As previously mentioned, a conference about the war in Ukraine took place at the University of Ottawa this past Thursday. There was a full house, and the debate was civilized and in keeping with the academic venue. All in all, I considered it a great success.
My own paper was on ‘Russia’s role in the war in Donbass’. The conference was filmed, so once the video has been posted online, I will provide a link. For now, though, here are the key points of what I said:
- Russia’s annexation of Crimea mistakenly encouraged anti-Maidan protestors in Donbass to believe that if they were to hold demonstrations and occupy some buildings, the Russian Army would invade as it had in Crimea. In this way, Russia is indirectly responsible for the uprising in Donbass. We lack evidence, however, to prove that the Russian state was directly involved in provoking it. Most of the demonstrators were locals, and it cannot be shown those who came from outside, e.g. Strelkov and his men, were operating under orders from Moscow; indeed there is some reason to doubt that they were.
- There appear to be perhaps 3-4,000 Russian citizens fighting in Ukraine, most of whom are civilian volunteers, but some of whom are members of the Russian Army on ‘extended leave’. Some of the latter have provided training to the rebel forces. Nevertheless, 90% of the rebel fighters are Ukrainian citizens.
- Russia has provided weapons and ammunition to the rebels, although I conjecture that this has been more in the form of concealable items such as anti-tank weapons, man-portable air defence systems, and shells, than of big-ticket items such as armoured vehicles. Large quantities of the latter have been captured from the Ukrainian Army. The evidence tends to indicate that deliveries of military supplies from Russia were small in volume until late July, after which the quantity sharply increased.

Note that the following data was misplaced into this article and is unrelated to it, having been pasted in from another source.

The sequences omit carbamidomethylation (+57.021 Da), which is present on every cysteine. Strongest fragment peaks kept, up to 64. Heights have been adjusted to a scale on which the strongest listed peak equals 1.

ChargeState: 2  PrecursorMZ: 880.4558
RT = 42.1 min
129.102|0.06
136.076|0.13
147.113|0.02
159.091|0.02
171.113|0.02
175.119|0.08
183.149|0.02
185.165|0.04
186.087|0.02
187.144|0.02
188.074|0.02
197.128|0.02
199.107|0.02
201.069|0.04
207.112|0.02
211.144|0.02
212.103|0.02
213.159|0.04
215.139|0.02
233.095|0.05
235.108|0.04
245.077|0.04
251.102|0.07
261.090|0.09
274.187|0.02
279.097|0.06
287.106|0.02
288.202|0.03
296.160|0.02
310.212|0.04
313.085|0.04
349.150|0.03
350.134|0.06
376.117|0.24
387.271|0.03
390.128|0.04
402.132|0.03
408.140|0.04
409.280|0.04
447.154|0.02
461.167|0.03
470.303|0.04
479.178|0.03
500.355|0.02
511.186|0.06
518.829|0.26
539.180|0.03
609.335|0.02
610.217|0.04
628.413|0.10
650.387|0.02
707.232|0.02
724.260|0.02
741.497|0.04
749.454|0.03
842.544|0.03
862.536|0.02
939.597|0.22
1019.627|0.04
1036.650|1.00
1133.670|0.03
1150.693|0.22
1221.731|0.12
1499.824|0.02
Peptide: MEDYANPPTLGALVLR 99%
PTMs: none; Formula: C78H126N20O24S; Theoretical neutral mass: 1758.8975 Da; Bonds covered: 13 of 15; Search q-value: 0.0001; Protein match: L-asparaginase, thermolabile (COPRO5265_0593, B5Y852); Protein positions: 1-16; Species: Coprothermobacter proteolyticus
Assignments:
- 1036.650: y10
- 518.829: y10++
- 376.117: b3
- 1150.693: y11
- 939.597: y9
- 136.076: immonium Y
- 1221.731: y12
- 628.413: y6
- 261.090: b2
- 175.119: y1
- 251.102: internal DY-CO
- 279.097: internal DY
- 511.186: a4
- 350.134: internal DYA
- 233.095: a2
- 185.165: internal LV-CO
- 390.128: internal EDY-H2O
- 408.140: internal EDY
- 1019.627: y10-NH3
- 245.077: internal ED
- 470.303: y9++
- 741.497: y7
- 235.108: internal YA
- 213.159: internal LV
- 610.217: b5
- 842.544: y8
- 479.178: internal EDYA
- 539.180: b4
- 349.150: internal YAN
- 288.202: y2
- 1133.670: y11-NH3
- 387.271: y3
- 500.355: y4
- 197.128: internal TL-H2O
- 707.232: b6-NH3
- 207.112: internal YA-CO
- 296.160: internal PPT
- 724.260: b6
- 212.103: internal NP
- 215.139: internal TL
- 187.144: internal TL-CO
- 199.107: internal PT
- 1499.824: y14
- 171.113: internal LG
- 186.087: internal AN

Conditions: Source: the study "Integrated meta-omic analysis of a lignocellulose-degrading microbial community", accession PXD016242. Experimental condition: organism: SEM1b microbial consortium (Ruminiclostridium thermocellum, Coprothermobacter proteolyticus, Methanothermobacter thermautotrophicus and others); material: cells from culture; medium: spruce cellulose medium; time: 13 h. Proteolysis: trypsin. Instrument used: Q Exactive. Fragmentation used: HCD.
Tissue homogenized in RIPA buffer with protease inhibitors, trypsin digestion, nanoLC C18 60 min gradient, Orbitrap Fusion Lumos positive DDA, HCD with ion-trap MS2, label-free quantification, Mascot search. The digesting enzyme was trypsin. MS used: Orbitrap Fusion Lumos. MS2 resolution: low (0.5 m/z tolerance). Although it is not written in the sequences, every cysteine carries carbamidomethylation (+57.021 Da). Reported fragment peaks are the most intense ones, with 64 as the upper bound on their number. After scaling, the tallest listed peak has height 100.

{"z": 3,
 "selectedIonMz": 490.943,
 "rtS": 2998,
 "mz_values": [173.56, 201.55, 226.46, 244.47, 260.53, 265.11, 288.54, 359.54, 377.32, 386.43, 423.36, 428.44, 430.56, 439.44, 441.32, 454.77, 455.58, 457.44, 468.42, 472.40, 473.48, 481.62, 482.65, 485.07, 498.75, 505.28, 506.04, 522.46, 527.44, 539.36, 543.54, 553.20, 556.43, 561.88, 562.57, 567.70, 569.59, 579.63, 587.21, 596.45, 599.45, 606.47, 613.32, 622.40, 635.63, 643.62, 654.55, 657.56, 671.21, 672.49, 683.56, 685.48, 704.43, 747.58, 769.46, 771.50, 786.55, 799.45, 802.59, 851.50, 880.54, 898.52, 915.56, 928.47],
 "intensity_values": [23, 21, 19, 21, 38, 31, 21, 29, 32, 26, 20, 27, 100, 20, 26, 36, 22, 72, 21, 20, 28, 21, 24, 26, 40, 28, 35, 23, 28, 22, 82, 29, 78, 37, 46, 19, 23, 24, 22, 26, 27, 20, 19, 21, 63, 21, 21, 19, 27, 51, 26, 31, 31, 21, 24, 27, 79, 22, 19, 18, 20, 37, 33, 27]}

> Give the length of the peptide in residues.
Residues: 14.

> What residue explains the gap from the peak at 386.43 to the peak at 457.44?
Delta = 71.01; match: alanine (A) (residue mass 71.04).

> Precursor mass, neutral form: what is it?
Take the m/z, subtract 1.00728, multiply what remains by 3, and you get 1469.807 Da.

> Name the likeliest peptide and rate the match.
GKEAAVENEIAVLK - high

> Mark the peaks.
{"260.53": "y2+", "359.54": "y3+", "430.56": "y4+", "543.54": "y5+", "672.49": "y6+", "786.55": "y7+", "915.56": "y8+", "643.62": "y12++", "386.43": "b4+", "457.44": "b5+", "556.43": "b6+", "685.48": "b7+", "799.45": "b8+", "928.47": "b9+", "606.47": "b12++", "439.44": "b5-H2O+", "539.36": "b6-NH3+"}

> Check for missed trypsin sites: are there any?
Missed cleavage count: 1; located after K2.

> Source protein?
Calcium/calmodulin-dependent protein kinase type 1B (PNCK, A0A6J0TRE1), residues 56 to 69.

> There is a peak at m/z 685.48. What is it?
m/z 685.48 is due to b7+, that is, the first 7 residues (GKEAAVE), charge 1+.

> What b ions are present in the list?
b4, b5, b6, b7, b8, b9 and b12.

- There is no good evidence that units of the Russian Army were directly involved in the war until mid-July, at which point it seems likely that Russian artillery did sometimes fire across the border at Ukrainian units located in the so-called ‘southern cauldron’. Large-scale Russian units did not appear in Donbass until the offensive of 24 August, in which they played an important role. They came and went very quickly, and there do not appear to be large units in Donbass at present.
- The purpose of the August offensive Army was not to save the rebels from military defeat, as commonly supposed, since the Ukrainian Army was not in fact on the verge of winning the war. By late August, capturing Donetsk and Lugansk was probably already beyond the capacity of the Ukrainian Army, and attempts to do so would have caused massive destruction and thousands of civilian casualties. The purpose of the Russian offensive was to forestall such a humanitarian catastrophe and to force the Ukrainian government to the negotiating table in order to bring the fighting to an end.
- The Russians did not at first have much control over the rebel forces or the rebel political leaders, many of whom pursued agendas contrary to that of Moscow. Russia therefore engineered a change in political and military leadership in mid-August designed to put into power people more amenable to compromise with Kiev. The political changes and the military offensive were, therefore, part of the same strategy, designed to halt the war.
- This strategy has not been successful. Kiev still shows no sign that it is willing to compromise, while rebel forces retain a good deal of independence. It is becoming clear that Moscow is not likely to achieve its preferred outcome – an autonomous Donbass within Ukraine. Russia is, therefore, having to deal with the reality of two independent quasi-states on its border. There is a need to establish proper centralized authorities in Donetsk and Lugansk, as well to provide humanitarian and economic support. Since the notional ceasefire of 5 September, Russia has been making efforts in this direction.
Much of this is, of course, speculation, albeit informed speculation. As I pointed out in my talk, Russia’s relationship with the rebel republics in Ukraine is shrouded in mystery.